If you are making those contributions, then investing in a low-cost, passively-managed 529 plan such as those run by Utah, Ohio, and so on would not be a bad way to go. But DO NOT DO THIS UNTIL you are able to contribute $44,000 a year or more to your own retirement plans.
__________________
LOL! is offline   Reply With Quote
Old 08-13-2012, 06:20 PM   #6
Full time employment: Posting here.
misanman's Avatar
 
Join Date: Apr 2008
Posts: 535
We are contributing to 529 plans for each of nine grandchildren. Actually eight as we finished with the oldest this spring. No real specific advice except to review the ratings on the various state plans and pick one that works best for you.
__________________
"The best thing about the future is that it happens one day at a time." -- A. Lincoln
misanman is online now   Reply With Quote
Old 08-13-2012, 06:25 PM   #7
Moderator
rodi's Avatar
 
Join Date: Apr 2012
Location: San Diego
Posts: 8,804
My dad started 529's for my sons... seeded them with $5k each. That was a really sweet start to them.
I've been adding $5k/kid/year since.
It's on track to cover most of their public school, undergrad, education - based on today's prices. But lately tuition has been going up more than the market... so I may not have enough.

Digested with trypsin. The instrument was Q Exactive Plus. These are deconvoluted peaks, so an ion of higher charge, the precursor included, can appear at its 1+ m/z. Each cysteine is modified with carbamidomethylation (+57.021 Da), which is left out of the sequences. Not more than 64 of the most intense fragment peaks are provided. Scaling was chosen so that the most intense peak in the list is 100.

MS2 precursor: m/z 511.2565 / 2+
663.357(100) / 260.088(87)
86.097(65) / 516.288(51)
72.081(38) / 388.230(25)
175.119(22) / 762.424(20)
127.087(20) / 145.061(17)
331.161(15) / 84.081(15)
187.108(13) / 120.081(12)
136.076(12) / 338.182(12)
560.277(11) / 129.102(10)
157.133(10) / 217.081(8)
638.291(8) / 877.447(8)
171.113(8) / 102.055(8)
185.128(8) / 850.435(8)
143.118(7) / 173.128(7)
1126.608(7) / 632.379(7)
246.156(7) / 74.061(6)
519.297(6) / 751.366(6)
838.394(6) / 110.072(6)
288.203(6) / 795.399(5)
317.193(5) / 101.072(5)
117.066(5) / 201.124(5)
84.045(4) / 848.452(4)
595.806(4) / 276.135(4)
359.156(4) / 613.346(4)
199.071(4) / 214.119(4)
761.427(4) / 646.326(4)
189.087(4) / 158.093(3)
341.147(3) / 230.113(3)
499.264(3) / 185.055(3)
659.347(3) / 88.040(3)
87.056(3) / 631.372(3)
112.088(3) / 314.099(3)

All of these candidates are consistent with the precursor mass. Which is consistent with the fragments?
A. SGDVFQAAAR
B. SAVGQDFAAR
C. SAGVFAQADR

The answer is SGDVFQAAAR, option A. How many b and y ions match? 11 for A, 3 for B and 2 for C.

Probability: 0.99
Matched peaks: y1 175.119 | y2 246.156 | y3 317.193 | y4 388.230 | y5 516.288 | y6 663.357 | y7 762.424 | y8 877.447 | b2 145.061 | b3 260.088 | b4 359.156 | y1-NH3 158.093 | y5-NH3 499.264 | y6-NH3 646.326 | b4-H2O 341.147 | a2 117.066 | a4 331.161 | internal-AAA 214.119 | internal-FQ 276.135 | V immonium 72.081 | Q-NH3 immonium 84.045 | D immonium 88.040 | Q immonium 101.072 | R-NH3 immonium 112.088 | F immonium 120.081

Since my plan is to be retired when they hit college (I'm 8 years out from the oldest starting college, and 2-3 years from my planned retirement... the joys of being an older mom) I want to have enough to help them. I won't be able to pay as they go - since I won't be working then.

And I agree with funding retirement and other tax advantaged savings first. I'm doing 401k max plus catchup - so $22.5k/year. As is the hubby.
__________________
rodi is online now   Reply With Quote
Old 08-13-2012, 07:16 PM   #8
Full time employment: Posting here.
 
Join Date: Jul 2011
Posts: 721
529 plans that offer a state tax deduction are ideal but the tax-free growth is a nice plus as well. We have one for each of our children and for ourselves. There's no rule against getting four deductions and later transferring the balances to your children (if you decide not to go back to school).